Repeat the above exercise for a second character with another random song. Once you have both characters fleshed out, write a scene in which these two characters are going on a first date.

Ready? Go!

Posted in Exercises, General

Thematic Elements

If you’ve ever heard that there’s no new stories, you might feel a little disheartened, especially if you’re wondering why you should be writing. The bad news is that for the most part, it’s true: there’s no new elements in storytelling. The good news however, is that the elements themselves are only minorly important, what makes your story unique is how you combine them.

For today I want to talk about thematic elements specifically. By definition, theme is an idea that recurs in art or literature. That covers a lot of ground from particular settings to character archetypes to messages.

One of the best examples of thematic elements are fairy-tale retellings. The characters tend to crop up again and again, often facing some of the same conflicts. Cinderella has to face her Evil Stepmother. Red Riding Hood faces the Wolf. Beauty saves the Beast.

Some elements, such as symbols, are also powerful thematic elements. The glass slipper, for instance is often used to represent Cinderella. Mixing these symbols up among stories gives a new angle on the story. What happens when it’s a bite of Snow White’s apple that can break the Beast’s curse, instead of true love? What happens when Rapunzel is the one cursed to sleep for a hundred years?

Even playing with setting as a thematic element can create unique stories. Taking Robin Hood out of Sherwood Forest and putting him in New York City certainly changes things! What happens when King Arthur is removed from the settings of Camelot and Avalon?

As an exercise: Pick three of your favorite books or movies and compare their thematic elements. Consider what character archetypes appear. Think about the symbols and messages used throughout. And finally, think of how the story might be impacted by changing the setting.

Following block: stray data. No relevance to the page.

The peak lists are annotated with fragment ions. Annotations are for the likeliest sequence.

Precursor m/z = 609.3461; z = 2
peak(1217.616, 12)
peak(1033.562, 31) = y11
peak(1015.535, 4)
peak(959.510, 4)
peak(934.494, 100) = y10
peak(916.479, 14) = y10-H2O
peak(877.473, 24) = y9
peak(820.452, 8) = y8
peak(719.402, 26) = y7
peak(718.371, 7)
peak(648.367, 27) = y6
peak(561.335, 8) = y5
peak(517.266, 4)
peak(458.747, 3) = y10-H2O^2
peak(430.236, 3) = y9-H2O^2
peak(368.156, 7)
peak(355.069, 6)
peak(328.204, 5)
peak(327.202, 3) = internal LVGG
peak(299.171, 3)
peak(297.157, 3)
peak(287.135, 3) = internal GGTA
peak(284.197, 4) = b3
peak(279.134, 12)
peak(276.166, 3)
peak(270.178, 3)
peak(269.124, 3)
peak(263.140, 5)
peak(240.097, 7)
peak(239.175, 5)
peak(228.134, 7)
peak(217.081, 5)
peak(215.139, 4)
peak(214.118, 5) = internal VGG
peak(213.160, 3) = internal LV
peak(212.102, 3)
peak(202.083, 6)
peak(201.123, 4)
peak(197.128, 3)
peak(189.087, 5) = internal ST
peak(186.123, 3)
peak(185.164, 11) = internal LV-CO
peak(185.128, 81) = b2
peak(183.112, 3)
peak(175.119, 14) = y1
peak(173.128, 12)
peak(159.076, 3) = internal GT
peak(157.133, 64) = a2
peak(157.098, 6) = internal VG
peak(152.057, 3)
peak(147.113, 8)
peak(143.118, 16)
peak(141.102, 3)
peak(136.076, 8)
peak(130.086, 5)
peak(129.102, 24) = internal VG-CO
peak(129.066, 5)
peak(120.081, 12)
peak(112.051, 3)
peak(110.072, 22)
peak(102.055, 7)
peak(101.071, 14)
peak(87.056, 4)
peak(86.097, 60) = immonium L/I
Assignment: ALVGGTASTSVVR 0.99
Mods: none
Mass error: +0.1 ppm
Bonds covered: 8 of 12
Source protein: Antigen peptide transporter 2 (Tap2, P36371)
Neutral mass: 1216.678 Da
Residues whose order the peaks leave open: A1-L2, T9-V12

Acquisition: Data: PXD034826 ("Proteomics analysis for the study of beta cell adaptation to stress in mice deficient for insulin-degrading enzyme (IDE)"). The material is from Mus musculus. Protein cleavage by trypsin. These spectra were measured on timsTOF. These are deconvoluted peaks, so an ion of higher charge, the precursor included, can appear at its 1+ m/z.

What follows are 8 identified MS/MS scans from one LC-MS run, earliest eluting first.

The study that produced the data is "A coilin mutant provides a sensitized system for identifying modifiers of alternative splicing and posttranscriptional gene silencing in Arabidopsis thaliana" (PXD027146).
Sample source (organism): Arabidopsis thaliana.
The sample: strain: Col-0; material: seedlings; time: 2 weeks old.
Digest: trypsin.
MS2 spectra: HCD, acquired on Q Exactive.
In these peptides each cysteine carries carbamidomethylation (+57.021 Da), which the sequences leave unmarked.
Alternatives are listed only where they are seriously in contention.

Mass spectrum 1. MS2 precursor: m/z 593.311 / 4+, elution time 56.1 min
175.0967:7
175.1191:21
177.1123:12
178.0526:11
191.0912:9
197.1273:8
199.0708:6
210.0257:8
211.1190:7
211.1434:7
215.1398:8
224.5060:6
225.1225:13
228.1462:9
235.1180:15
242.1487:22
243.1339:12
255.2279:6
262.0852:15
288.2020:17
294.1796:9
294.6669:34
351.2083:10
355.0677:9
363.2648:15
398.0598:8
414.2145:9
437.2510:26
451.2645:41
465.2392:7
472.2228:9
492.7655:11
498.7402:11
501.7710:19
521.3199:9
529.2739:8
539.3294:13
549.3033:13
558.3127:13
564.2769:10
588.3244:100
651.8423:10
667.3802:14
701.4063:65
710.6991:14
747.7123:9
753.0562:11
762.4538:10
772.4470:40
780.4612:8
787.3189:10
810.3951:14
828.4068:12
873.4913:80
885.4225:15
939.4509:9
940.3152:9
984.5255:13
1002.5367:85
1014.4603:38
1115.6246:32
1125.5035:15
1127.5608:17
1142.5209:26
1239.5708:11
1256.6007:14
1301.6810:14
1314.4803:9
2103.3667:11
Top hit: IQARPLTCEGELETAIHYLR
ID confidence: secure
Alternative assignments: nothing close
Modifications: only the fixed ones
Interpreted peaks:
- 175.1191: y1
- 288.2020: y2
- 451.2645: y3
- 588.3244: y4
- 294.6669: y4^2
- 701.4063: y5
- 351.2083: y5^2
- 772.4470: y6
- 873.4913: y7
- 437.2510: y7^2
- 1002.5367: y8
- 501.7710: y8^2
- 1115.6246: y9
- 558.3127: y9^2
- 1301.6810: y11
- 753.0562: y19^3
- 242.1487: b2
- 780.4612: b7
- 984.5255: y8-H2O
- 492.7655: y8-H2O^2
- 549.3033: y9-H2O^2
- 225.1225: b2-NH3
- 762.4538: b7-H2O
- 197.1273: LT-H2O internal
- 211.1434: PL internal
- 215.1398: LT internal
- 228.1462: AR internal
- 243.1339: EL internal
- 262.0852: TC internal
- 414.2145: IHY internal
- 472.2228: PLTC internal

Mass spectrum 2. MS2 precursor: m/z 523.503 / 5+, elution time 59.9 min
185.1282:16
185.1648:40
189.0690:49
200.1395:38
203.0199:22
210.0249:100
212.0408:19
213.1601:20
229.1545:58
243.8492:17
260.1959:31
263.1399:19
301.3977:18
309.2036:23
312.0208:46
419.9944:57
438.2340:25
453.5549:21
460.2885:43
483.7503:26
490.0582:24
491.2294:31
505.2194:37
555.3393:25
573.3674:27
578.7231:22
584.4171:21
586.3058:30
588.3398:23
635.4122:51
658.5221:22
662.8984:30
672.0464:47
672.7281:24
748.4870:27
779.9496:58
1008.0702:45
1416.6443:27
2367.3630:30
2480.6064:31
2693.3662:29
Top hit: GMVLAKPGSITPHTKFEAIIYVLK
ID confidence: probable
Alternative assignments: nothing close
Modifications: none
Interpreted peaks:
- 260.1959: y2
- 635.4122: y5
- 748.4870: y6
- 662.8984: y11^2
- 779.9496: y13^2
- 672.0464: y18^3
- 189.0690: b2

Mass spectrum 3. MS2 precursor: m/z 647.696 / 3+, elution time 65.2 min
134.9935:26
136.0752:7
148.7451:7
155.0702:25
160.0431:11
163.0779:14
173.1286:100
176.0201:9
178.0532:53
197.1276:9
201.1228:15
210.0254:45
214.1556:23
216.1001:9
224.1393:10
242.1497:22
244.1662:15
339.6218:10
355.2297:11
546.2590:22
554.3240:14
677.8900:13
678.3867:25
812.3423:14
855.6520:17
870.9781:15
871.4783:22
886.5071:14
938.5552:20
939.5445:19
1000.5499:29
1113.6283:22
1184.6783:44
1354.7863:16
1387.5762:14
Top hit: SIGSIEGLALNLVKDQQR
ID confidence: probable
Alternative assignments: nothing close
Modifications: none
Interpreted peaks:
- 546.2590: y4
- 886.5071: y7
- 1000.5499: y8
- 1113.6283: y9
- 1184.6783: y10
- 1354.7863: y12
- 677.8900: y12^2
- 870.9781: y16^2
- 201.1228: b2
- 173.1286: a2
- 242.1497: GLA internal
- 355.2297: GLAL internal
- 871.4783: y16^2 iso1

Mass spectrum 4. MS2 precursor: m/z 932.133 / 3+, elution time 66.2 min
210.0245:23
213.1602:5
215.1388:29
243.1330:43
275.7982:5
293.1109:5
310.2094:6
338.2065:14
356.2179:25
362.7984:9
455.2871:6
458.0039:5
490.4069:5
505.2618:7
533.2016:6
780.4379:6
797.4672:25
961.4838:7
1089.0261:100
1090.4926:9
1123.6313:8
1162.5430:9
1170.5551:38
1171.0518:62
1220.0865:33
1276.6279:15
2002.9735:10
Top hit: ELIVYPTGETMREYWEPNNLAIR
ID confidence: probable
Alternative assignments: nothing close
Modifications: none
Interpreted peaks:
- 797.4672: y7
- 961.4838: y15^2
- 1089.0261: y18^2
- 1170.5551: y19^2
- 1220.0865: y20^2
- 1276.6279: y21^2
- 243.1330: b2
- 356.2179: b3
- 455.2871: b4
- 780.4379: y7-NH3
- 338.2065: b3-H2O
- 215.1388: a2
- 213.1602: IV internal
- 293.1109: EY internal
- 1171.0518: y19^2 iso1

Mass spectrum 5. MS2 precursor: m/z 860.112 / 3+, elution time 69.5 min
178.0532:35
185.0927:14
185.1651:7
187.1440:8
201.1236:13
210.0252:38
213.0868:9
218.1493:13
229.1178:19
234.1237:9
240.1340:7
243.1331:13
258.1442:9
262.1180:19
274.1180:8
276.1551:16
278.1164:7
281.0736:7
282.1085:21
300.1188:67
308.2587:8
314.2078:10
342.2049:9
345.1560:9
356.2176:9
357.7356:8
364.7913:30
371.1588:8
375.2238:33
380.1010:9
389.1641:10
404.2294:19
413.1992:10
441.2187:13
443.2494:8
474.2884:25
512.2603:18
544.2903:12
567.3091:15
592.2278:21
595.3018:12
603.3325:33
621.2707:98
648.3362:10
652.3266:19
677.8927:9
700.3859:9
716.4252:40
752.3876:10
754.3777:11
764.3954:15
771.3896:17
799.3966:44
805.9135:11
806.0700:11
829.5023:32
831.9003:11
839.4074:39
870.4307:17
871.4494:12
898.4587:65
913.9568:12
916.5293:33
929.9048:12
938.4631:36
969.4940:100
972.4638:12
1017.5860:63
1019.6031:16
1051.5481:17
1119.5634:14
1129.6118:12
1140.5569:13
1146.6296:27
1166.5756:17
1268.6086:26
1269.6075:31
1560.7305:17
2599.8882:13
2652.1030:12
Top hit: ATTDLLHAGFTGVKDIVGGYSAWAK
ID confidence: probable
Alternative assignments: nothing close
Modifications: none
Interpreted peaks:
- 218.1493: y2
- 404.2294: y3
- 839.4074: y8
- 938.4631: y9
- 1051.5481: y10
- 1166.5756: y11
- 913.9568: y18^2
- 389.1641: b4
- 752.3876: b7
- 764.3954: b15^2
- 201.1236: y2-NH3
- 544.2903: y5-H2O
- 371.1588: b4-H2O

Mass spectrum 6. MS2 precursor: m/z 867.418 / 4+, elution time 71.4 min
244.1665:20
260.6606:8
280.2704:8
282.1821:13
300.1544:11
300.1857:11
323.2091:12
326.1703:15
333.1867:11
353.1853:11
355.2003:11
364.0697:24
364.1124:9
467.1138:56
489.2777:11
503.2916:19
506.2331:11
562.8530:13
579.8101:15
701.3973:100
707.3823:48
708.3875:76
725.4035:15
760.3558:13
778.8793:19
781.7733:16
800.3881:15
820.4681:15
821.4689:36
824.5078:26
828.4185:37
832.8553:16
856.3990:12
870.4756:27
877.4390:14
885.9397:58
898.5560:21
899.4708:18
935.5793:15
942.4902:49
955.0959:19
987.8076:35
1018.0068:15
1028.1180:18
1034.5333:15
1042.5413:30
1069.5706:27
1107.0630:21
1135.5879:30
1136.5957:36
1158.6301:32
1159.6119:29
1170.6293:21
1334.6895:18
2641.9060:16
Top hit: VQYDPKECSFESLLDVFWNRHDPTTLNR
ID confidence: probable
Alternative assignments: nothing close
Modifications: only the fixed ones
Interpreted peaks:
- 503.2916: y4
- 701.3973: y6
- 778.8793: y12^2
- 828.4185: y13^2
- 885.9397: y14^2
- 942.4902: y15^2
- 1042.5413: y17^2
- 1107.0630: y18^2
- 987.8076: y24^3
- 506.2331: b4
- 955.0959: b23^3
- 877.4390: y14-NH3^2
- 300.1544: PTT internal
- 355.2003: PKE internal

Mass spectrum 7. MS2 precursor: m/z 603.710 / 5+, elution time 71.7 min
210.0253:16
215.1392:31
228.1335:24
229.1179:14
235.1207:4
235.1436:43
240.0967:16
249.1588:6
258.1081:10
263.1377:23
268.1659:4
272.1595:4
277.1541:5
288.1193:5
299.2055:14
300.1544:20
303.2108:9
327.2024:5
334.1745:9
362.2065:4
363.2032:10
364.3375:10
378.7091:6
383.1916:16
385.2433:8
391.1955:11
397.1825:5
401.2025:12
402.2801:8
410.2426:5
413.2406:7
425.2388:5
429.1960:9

Posted in Exercises, Prompts

Exercise: Character Signatures

Graphology is the study of handwriting and the personality traits it reveals about the writer. While it’s a lot of fun to look at your own handwriting, for a writer, it also offers a chance to develop our characters off the page.

As an exercise: Sign your character’s name. Try out different styles and think about how they might write. Would they use thick, bubbly letters, or spikier, slanted letters?

Posted in Exercises

Exercise: Impressions and Perceptions

When meeting someone for the first time, your first impression may or may not be right. The same goes for characters. Like real people, characters don’t always perceive each other correctly. Sometimes we can think of someone as ‘bossy’ when they’re just trying to be helpful. That expands far beyond first impressions.

As an exercise: List each character and how they view the others in your story. Consider what causes this impression and how it’s different from others’ views on the same character.